HC Deb 06 March 1996 vol 273 cc331-2
6. Mr. Winnick

To ask the Secretary of State for Foreign and Commonwealth Affairs what is the current policy of Her Majesty's Government in respect of the arrest of those held responsible for crimes against humanity in former Yugoslavia. [17262]

Mr. Rifkind

We believe that those responsible for serious violations of international humanitarian law should be brought to justice. We strongly support the international criminal tribunal for the former Yugoslavia.

Mr. Winnick

Is it intended that the implementation force should apprehend Karadzic and other criminals wanted by the international tribunal in The Hague? Does the Foreign Secretary agree that bringing such war criminals to justice would be a lesson for other war criminals such as those who are masterminding the terror in Israel against Israeli civilians—men, women and even young children? Perhaps they would be taught that, if they inflict such terror, the time will come when they will appear before the international tribunal at The Hague.

Mr. Rifkind

On the first part of the hon. Gentleman's question, 52 persons have been indicted on a charge of alleged war crimes in Bosnia. If IFOR has the opportunity to arrest of any of those 52 persons, it is under a responsibility to do so. I am sure that it would carry out its responsibilities. I agree that any success in those matters would have a salutary effect in other parts of the world.

Sir Patrick Cormack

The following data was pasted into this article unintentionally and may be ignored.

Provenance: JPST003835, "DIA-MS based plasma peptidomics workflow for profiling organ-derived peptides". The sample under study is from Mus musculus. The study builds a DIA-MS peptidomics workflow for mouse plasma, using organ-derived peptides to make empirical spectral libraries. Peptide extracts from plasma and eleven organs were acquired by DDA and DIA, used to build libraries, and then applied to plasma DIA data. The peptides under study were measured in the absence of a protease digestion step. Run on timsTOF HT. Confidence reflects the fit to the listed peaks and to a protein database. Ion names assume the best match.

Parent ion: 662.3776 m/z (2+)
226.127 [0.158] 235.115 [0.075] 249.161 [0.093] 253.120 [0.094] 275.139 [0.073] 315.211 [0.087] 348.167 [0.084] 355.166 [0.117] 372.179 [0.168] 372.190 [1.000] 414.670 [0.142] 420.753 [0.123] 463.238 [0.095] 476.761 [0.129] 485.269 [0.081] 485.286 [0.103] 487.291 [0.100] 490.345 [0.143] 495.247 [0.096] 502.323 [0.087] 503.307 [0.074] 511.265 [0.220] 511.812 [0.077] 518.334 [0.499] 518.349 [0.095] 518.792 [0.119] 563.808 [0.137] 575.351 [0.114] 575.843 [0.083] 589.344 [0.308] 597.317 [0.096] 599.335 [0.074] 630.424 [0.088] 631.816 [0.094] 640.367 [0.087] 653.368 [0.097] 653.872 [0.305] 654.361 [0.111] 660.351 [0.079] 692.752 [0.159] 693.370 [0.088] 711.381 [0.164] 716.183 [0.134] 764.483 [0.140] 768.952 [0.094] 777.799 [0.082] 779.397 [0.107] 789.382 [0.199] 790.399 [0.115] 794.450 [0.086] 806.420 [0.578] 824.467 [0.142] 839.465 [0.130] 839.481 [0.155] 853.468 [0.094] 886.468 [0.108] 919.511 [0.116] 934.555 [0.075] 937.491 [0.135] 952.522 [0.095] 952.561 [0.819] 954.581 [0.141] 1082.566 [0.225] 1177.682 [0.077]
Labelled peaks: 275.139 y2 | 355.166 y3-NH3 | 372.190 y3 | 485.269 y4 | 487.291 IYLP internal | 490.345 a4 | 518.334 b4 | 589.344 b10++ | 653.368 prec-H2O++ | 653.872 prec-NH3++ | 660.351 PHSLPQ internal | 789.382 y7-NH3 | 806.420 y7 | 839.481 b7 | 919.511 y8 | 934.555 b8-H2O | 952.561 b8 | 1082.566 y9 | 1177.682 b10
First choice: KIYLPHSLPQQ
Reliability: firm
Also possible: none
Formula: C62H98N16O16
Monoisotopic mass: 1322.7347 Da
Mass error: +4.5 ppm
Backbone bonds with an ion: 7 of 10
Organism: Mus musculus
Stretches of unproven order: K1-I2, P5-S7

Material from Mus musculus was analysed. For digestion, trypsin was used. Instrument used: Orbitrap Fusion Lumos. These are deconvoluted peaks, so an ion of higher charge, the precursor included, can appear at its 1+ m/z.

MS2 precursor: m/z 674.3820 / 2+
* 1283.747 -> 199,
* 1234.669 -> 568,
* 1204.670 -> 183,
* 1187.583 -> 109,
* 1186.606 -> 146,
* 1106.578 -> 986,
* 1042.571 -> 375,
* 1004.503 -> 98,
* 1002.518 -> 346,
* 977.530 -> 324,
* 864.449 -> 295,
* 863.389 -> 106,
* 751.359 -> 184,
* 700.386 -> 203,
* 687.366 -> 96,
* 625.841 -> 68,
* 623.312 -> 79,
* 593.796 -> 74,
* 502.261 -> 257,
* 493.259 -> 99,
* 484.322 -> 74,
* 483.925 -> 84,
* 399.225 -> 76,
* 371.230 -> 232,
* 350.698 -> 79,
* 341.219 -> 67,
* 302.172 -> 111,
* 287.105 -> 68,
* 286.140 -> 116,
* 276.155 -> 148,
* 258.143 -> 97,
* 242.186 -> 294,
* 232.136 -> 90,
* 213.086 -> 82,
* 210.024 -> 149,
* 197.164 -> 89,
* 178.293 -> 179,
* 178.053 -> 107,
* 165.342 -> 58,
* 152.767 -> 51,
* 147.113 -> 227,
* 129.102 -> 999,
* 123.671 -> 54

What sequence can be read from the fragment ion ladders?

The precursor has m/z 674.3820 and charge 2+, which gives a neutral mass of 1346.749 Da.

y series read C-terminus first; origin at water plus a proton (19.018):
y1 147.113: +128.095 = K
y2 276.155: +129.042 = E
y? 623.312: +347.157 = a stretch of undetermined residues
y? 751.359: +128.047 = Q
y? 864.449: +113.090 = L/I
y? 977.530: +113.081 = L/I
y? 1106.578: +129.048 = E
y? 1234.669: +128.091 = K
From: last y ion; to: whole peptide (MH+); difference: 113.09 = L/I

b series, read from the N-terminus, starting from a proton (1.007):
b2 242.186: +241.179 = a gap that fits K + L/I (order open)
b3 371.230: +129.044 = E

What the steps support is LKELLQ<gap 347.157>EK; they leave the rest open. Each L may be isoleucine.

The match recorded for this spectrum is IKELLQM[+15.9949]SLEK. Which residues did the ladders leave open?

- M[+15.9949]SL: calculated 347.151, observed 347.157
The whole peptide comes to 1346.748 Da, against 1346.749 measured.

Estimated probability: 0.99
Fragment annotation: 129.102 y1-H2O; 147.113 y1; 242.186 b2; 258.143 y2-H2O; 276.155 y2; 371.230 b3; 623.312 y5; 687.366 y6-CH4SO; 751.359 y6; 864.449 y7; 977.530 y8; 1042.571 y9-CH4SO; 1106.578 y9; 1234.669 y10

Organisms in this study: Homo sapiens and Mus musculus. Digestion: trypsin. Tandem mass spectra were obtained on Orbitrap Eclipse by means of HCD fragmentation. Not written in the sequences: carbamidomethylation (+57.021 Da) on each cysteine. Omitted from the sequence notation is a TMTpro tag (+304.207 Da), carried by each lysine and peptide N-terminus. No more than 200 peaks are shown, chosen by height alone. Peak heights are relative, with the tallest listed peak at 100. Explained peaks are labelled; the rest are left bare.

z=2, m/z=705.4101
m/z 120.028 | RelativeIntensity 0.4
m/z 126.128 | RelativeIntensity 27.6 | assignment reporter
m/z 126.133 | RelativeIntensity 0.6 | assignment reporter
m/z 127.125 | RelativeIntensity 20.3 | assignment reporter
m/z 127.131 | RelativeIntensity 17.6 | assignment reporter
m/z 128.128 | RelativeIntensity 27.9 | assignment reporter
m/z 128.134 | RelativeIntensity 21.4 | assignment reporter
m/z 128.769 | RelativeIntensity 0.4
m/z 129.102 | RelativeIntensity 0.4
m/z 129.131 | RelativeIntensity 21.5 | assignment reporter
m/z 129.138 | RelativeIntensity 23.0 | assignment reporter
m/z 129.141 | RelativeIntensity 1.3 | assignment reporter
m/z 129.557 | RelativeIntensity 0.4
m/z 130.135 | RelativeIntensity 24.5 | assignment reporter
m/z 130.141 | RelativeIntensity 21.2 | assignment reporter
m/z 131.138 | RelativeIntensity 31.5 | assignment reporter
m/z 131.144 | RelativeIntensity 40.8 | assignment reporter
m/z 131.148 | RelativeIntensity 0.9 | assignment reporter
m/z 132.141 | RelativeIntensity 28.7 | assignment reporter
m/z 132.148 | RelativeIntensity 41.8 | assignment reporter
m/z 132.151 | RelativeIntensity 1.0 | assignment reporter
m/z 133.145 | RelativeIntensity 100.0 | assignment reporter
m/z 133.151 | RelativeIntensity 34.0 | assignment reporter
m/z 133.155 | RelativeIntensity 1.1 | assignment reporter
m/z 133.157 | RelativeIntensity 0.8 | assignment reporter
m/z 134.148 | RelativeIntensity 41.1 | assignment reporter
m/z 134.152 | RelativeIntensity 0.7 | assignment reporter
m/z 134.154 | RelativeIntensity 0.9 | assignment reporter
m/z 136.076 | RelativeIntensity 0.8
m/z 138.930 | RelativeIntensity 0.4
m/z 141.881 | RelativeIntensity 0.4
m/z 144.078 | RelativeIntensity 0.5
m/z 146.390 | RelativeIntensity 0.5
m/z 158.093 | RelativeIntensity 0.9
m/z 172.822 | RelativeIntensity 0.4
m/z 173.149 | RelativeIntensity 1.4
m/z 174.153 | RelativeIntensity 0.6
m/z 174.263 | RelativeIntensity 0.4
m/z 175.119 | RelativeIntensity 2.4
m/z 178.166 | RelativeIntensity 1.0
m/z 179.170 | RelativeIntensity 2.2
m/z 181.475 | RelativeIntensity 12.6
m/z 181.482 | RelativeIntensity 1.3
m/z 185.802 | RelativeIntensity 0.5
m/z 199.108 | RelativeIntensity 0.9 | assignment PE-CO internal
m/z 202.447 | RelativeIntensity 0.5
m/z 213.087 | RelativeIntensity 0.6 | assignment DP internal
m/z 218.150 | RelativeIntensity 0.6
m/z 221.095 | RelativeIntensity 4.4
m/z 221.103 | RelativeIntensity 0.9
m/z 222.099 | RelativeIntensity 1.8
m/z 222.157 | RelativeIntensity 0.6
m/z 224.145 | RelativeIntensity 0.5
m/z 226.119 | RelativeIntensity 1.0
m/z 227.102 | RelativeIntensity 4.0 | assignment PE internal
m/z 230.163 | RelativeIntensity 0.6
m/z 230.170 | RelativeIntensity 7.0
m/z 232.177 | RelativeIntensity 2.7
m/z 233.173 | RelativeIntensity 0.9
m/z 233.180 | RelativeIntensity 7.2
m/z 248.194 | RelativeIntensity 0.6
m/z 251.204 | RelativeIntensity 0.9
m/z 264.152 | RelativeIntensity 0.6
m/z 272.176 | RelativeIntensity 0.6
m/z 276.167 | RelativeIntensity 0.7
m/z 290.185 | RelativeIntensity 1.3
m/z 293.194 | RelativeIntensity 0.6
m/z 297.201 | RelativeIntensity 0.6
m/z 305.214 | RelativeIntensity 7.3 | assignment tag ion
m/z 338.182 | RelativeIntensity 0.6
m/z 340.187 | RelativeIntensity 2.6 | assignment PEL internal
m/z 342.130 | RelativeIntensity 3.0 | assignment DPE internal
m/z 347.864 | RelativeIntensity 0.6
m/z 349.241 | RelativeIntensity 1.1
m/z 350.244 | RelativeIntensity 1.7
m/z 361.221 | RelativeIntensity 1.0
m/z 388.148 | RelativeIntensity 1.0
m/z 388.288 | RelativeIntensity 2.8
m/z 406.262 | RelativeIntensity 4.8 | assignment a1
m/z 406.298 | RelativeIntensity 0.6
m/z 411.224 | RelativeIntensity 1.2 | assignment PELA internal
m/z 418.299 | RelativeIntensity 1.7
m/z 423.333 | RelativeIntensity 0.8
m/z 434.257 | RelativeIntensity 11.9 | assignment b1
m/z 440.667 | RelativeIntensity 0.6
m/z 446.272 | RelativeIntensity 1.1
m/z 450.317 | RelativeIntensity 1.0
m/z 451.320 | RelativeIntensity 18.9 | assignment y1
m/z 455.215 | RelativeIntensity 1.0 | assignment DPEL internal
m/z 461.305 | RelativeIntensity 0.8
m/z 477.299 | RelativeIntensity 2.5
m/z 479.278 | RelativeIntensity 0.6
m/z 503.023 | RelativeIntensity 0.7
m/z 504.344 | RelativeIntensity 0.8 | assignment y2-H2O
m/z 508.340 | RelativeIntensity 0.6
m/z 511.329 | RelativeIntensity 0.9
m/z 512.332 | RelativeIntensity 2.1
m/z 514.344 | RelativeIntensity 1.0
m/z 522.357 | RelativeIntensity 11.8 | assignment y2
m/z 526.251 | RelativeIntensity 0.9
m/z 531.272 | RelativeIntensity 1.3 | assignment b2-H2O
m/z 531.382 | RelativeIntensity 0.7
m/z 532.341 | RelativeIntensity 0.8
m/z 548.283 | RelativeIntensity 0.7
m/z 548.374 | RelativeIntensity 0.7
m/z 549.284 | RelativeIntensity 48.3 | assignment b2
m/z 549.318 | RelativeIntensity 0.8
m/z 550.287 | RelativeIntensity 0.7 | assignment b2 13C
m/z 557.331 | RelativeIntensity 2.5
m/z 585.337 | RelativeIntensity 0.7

Will my right hon. and learned Friend confirm that those who have been indicted will, under the terms of the Dayton agreement, be ineligible to stand for any elected office?

Mr. Rifkind

That is indeed the case. It is clear that, under the Dayton accord, an alleged war criminal cannot stand for office in the forthcoming elections.

Mr. Robin Cook

The Foreign Secretary mentioned that more than 50 Serbs and Croats have been indicted before the war crimes tribunal. Does he agree that it is unsatisfactory that only two have so far been arrested? Does he recognise that it is difficult for the public to understand that, with 60,000 troops in Bosnia, it is not possible for IFOR to arrest such high-profile figures as Mr. Karadzic, even when he passes through its checkpoints? Will he urge IFOR to accept that bringing the top war criminals to justice is not a distraction from its work, but central to any hope of restoring peace and reconciliation to Bosnia?

Mr. Rifkind

Yes. I do not think that there is any disagreement about the importance of apprehending alleged war criminals. Of course, there are practical problems that have to be taken into account. People such as Karadzic and Mladic ensure that they are well protected by heavily armed men when they move around. That is a practical consideration that must be borne in mind. I agree that IFOR must use any opportunity that presents itself to achieve their apprehension.